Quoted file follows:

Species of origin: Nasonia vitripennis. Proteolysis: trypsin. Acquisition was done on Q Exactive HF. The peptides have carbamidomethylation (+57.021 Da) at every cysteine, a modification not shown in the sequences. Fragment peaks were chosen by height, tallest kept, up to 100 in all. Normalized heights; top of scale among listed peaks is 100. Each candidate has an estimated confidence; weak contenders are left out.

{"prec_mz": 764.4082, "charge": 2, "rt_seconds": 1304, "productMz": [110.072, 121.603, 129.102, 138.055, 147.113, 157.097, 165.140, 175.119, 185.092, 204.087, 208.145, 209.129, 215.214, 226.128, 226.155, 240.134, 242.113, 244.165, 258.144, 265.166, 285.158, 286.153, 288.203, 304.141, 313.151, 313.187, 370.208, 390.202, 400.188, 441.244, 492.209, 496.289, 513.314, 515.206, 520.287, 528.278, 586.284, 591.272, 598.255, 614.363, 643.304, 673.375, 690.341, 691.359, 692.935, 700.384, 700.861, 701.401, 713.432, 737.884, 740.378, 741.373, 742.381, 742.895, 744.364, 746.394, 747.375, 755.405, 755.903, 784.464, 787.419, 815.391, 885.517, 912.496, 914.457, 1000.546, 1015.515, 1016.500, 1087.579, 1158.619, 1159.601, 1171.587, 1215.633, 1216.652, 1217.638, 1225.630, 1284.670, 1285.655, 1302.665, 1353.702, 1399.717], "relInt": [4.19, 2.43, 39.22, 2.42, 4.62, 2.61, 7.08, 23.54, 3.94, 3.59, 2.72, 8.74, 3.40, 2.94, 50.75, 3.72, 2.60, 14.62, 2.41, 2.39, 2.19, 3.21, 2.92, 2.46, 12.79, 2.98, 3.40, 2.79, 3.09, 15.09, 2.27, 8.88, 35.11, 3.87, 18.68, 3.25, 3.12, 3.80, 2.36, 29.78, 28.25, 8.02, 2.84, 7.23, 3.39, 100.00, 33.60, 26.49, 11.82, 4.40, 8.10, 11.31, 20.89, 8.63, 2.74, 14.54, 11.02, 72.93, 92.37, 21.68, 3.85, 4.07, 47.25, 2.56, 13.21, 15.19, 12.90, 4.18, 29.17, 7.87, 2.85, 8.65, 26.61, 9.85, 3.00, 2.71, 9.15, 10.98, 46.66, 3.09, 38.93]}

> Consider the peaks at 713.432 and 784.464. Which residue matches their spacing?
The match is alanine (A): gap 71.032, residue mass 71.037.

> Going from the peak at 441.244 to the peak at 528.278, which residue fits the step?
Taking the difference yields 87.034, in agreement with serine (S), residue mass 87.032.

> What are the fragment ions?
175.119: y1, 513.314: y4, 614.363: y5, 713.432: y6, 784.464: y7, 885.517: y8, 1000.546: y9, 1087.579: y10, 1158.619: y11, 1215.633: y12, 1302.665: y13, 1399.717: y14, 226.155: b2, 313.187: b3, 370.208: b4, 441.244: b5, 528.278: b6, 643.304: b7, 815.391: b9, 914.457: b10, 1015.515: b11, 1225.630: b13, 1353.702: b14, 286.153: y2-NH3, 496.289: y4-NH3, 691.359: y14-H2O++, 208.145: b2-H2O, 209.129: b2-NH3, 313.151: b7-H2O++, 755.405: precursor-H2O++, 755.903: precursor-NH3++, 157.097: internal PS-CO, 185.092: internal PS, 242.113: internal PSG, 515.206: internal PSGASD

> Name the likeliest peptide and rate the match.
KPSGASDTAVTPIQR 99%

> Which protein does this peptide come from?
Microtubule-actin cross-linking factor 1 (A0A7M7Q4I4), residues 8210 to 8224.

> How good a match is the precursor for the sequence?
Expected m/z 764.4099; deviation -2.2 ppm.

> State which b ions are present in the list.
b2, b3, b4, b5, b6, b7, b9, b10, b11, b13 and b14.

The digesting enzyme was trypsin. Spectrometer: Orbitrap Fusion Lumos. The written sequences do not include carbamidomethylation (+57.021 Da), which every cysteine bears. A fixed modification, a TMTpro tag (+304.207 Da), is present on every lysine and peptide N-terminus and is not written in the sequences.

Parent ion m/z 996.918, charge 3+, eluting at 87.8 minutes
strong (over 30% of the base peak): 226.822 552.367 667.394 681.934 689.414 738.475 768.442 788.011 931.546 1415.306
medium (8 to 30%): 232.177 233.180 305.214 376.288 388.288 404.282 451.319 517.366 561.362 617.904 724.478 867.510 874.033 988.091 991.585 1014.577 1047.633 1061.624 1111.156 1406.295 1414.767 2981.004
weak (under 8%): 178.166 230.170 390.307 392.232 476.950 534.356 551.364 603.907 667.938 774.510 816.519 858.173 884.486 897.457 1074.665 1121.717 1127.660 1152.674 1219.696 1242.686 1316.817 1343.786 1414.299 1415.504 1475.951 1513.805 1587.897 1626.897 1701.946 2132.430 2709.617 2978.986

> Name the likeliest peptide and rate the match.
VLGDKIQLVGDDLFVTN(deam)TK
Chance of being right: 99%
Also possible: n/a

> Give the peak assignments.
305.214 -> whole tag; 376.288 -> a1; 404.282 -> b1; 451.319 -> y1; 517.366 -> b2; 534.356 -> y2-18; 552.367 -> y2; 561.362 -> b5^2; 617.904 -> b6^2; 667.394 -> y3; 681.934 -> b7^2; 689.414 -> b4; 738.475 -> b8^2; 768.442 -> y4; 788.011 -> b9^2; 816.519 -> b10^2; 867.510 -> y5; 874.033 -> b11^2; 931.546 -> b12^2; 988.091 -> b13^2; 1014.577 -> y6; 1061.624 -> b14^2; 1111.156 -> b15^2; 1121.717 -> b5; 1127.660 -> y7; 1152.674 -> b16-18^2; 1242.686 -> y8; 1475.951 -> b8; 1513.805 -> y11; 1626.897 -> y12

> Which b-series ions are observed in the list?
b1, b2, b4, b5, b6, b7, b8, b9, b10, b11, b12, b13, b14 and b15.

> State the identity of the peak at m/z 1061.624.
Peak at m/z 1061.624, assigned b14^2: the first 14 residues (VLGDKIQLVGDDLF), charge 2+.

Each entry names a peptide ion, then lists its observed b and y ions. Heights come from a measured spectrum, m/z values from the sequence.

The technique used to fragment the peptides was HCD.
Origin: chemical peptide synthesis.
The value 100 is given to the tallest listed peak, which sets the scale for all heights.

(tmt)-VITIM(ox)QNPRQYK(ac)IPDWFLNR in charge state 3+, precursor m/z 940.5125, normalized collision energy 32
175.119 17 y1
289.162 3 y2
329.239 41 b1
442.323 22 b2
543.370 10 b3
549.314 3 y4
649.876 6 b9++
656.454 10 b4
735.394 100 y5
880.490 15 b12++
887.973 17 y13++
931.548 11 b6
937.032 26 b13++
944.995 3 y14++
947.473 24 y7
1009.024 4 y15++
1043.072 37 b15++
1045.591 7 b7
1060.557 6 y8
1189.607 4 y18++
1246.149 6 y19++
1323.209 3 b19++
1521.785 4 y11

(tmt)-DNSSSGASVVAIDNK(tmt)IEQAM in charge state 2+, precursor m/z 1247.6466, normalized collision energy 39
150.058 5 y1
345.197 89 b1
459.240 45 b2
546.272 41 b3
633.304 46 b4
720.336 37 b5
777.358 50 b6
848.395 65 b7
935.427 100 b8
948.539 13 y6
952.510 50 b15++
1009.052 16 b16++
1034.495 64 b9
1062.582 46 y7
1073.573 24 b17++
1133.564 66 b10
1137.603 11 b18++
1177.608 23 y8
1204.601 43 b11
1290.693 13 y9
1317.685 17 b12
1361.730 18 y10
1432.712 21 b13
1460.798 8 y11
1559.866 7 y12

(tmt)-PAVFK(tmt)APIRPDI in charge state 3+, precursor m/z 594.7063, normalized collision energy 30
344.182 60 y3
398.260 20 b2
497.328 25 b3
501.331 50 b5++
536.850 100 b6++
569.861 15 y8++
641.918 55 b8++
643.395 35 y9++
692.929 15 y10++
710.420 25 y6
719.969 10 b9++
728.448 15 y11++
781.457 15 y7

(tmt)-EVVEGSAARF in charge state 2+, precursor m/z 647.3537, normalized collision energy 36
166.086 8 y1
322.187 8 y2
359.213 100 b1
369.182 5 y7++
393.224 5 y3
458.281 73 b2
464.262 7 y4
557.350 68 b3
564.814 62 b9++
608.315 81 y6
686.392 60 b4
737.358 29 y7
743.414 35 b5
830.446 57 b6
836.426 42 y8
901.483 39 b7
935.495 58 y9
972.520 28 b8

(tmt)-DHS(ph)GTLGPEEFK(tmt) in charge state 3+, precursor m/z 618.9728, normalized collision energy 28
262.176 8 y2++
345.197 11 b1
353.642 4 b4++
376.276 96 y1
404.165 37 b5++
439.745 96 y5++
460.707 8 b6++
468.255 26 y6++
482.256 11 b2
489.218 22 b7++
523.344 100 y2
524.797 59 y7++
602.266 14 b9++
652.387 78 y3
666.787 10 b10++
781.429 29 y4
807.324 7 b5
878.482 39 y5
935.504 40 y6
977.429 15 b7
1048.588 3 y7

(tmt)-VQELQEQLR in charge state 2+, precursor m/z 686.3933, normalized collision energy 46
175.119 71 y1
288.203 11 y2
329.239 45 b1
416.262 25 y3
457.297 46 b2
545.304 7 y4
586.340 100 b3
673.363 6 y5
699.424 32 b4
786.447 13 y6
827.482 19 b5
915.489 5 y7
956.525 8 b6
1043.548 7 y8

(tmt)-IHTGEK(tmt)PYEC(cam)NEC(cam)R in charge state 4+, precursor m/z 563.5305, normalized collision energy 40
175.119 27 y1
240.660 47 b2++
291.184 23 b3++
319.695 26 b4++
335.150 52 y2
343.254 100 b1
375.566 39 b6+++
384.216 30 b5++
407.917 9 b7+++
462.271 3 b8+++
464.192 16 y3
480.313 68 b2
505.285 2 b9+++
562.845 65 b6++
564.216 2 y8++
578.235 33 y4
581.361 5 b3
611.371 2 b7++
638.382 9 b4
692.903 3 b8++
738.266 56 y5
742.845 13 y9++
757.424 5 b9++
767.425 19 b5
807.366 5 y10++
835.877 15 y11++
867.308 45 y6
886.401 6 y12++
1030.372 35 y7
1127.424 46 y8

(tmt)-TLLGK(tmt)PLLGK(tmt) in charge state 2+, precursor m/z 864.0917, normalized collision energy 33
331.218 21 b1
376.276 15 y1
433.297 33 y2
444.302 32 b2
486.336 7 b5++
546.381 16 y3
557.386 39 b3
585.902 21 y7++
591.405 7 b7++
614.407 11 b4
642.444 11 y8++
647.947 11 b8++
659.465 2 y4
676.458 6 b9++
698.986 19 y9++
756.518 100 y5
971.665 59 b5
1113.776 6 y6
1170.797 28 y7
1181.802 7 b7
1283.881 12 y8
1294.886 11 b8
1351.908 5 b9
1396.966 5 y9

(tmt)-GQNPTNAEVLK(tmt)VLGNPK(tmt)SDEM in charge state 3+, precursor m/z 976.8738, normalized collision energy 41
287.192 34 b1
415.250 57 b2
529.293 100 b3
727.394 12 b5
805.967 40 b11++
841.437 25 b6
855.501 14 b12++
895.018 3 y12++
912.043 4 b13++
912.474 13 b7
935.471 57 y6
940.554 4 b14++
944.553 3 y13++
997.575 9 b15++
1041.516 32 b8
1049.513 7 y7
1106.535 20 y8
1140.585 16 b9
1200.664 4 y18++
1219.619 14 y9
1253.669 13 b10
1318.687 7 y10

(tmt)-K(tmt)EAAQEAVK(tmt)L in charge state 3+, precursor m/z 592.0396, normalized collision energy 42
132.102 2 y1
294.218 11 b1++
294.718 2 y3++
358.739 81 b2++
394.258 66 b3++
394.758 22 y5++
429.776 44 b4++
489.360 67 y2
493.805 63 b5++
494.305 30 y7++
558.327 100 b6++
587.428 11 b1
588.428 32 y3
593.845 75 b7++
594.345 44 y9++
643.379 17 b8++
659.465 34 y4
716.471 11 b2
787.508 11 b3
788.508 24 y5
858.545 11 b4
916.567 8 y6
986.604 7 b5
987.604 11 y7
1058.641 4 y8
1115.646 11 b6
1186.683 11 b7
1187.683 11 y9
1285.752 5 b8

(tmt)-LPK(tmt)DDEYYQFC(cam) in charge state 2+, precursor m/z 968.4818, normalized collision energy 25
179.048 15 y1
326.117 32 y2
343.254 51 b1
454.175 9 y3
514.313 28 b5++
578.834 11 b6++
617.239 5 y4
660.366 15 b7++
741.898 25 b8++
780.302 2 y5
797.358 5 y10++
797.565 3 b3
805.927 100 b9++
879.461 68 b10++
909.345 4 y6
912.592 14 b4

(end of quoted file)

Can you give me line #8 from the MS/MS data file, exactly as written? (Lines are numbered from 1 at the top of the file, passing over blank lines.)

175.119: y1, 513.314: y4, 614.363: y5, 713.432: y6, 784.464: y7, 885.517: y8, 1000.546: y9, 1087.579: y10, 1158.619: y11, 1215.633: y12, 1302.665: y13, 1399.717: y14, 226.155: b2, 313.187: b3, 370.208: b4, 441.244: b5, 528.278: b6, 643.304: b7, 815.391: b9, 914.457: b10, 1015.515: b11, 1225.630: b13, 1353.702: b14, 286.153: y2-NH3, 496.289: y4-NH3, 691.359: y14-H2O++, 208.145: b2-H2O, 209.129: b2-NH3, 313.151: b7-H2O++, 755.405: precursor-H2O++, 755.903: precursor-NH3++, 157.097: internal PS-CO, 185.092: internal PS, 242.113: internal PSG, 515.206: internal PSGASD